63. 63. Dr Murakami states that men tend toremain asymptomatic and may in factbeinfected more than oncebefore becoming symptomatic
    64. 64. Protection
    65. 65. ProtectionKeep property grass cut shortWalk in center of pathways if availableAwareness of habitat (long grass, marshes)Established host populations e.g.deer, birds, rodents, coyote, rabbits
    66. 66. "We sat on logs for only five minutes at a time, and in 30percent of the cases, it resulted in exposure to ticks," saidRobert Lane, professor in the Division of Insect Biologyat UC Berkeleys College of Natural Resources and leadinvestigator of the study. "It didnt matter if we sat onmoss or the bare surface; the ticks were all over the logsurface. The next riskiest behavior was gatheringwood, followed by sitting against trees, which resulted intick exposure 23 and 17 percent of thetime, respectively."The study, published in the current issue of the Journal of Medical Entomology, is the firstquantitative analysis of human behaviors that may increase the risk of tick exposure in Californiashardwood forests
    67. 67. • Wear light-coloured clothing, long sleeves, pants tucked in, closed footwear• DEET-containing repellants or bio- friendly alternatives BioUD, Picaridin.• Wash & dry clothing – Dryer on high heat one 1hour
    68. 68. Tick check!A full body examinationincludingarmpits, hairline, ears, navel,groin area, behind theknees, in between toesEspecially children!
    69. 69. Natural Options• “Mosquito Barrier” yard sprayor similar product(made from concentrated garlic)• A DIY personal spray mix made from a blend of essentialoils e.g.lavender, citronella, cedar, eucalyptus, peppermint, lemongrass, rose geranium in almond oil & neem oil base.
    70. 70. • Theraneem Organix “Neem Oil for Garden” sold at health food stores or online• Theraneem Organix“Herbal Outdoor Spray” Personal bug repellent• Pine Tar Soap – shavings in a spray bottle with warm water & shake until dissolved
    71. 71. Plants: • Lavender • Citronella • Rosemary • Sage • Catnip • Pennyroyal • Rose Geranium • Mexican Marigolds • Marigolds • Calendula • and then Borage, chrysanthemums, cosmos, rue, and sunflowers are general pest repellant flowers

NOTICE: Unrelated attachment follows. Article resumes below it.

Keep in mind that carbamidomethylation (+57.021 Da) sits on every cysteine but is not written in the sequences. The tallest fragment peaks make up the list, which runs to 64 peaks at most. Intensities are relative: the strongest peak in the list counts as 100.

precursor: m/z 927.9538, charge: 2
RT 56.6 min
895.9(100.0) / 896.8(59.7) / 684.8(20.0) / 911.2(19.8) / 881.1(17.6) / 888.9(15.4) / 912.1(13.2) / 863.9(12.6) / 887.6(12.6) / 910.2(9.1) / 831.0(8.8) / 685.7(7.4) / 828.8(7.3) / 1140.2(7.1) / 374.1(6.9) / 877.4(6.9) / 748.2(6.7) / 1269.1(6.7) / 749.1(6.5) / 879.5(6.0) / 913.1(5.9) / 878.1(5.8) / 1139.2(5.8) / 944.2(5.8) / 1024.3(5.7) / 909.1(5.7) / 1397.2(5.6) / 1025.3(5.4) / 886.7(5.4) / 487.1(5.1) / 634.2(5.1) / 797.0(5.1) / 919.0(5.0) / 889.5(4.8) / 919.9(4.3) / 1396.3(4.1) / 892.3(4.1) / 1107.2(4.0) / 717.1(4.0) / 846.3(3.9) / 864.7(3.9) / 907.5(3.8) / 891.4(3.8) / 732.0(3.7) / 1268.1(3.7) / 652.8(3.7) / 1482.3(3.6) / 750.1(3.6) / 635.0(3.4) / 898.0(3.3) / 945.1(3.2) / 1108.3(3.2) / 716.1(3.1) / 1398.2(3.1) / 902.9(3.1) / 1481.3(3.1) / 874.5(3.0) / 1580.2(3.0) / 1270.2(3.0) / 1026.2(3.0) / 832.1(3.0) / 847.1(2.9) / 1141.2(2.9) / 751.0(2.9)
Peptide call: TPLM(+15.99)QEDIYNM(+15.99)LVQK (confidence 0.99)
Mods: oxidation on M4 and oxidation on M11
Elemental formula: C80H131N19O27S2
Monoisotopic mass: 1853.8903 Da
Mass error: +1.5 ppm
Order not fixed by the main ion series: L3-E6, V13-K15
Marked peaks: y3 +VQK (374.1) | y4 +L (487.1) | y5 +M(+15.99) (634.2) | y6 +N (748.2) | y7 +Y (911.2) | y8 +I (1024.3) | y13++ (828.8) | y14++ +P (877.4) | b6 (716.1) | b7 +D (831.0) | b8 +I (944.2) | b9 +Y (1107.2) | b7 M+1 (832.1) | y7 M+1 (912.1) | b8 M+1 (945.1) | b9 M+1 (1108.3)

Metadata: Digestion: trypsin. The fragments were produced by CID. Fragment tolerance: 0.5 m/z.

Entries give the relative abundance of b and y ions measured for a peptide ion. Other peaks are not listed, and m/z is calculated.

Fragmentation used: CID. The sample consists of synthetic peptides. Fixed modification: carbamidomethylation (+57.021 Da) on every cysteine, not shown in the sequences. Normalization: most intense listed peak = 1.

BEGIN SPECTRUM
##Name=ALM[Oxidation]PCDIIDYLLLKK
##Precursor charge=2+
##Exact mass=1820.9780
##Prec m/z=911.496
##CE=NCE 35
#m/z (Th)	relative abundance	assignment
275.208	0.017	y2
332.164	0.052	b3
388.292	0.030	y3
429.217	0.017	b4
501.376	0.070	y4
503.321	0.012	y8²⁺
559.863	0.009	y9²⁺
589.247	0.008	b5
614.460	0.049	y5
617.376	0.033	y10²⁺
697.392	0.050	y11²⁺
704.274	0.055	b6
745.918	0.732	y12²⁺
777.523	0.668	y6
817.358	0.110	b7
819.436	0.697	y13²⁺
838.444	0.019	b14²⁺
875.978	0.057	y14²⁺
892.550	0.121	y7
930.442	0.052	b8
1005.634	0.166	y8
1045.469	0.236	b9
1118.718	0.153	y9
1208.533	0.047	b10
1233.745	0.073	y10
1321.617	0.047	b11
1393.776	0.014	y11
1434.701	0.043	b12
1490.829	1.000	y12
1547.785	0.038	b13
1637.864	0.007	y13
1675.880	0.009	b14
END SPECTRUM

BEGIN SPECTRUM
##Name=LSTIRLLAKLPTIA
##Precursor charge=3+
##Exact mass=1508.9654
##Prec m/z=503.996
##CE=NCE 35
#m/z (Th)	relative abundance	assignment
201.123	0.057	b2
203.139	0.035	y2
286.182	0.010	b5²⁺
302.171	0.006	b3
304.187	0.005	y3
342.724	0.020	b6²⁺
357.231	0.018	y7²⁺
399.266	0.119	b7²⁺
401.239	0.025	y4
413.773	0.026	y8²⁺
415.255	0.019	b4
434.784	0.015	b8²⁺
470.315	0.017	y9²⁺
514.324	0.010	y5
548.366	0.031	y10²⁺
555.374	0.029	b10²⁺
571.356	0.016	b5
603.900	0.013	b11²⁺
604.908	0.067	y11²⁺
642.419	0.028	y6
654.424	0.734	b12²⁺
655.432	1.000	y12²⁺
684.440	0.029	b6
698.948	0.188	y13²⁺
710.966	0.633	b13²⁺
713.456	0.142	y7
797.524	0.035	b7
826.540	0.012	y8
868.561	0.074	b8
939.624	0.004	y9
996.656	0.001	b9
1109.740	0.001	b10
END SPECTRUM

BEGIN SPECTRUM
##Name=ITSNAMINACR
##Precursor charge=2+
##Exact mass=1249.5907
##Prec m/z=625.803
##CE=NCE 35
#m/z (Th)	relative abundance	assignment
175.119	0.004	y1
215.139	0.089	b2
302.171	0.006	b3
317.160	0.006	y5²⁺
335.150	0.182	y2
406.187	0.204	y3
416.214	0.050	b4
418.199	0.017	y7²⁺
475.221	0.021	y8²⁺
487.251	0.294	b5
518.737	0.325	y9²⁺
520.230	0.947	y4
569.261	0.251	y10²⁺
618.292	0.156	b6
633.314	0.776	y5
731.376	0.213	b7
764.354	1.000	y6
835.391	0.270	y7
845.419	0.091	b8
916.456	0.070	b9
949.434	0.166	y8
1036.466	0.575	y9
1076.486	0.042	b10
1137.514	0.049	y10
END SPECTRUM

72. 72. Tick Removal DO NOT remove an attached tick using: Vaseline Nail polish Hot match / flame Ointment – Or other caustic fluid DO NOT squeeze the tick bodyDoing any of the above will cause the tick to regurgitate its gut contents
    73. 73. Safe Tick RemovalFine Point TweezersGrip head/mouthpiece firmly snug against skinPull straight out – do not twistEnsure mouthpart is outMake note of: – Date/time – Where on the body – Area of outdoor activity
    74. 74. Tick‟s Mouthpart / Hypostome
    75. 75. Un-engorged Blacklegged TickFemale Blacklegged Tick feeding Engorged Blacklegged Tick
    76. 76. Safe Tick Removal Intradermal blister technique ● Developed by Canadian Doctor Ernie Murakami of Murakami Centre for Lyme in BC ● Only in doctors officeAvailable to watch on youtube
    77. 77. STRAW AND KNOT METHOD Developed by Dr. Murakami1) Ordinary drinking straw place it at a 45 degree angle with one open end over the tick (the straw is simply being used as a guide to direct the knot)2) Next, take a length of thread and tie a loose knot at the top or midsection of the straw.3) Slide your knot down the straw to the site. Position the knot underneath the ticks belly, so that the knot will encircle the embedded part only.4) Slowly tighten the knot to close snugly around the jaws5) Remove the straw and pull the thread in a steady upward motion. This will cause the tick to detach, without regurgitation. Available to watch on youtube.
    78. 78. Safe Tick RemovalSpecialized removal tools● Camping supply storesSave tick for testing!!
    79. 79. Save Tick For Testing!• Best option is a Physician removing tick• If you remove a tick – save it in an old pill bottle with a damp piece of paper towel• Either – Bring it to your Physician - Bring it to the Public Health DeptIt will be sent to the Parasitologist, CentralLaboratory, 81 Resources Rd., Etobicoke ON M9P3T1 * Request that it be tested for Borreliaand other tick-borne pathogens
    80. 80. Document BitePhotograph a rash if present● Include ruler● Successive days to show expansion● Seek medical attention● Watch for subsequent rashes
    81. 81. RashLess than 50% have rash; • 30-50% in Adults • Less than 10% of children • Sometimes single rash • Sometimes multiple rashes • Sometimes subsequent rashes months to years laterAtypical and Typical rash formations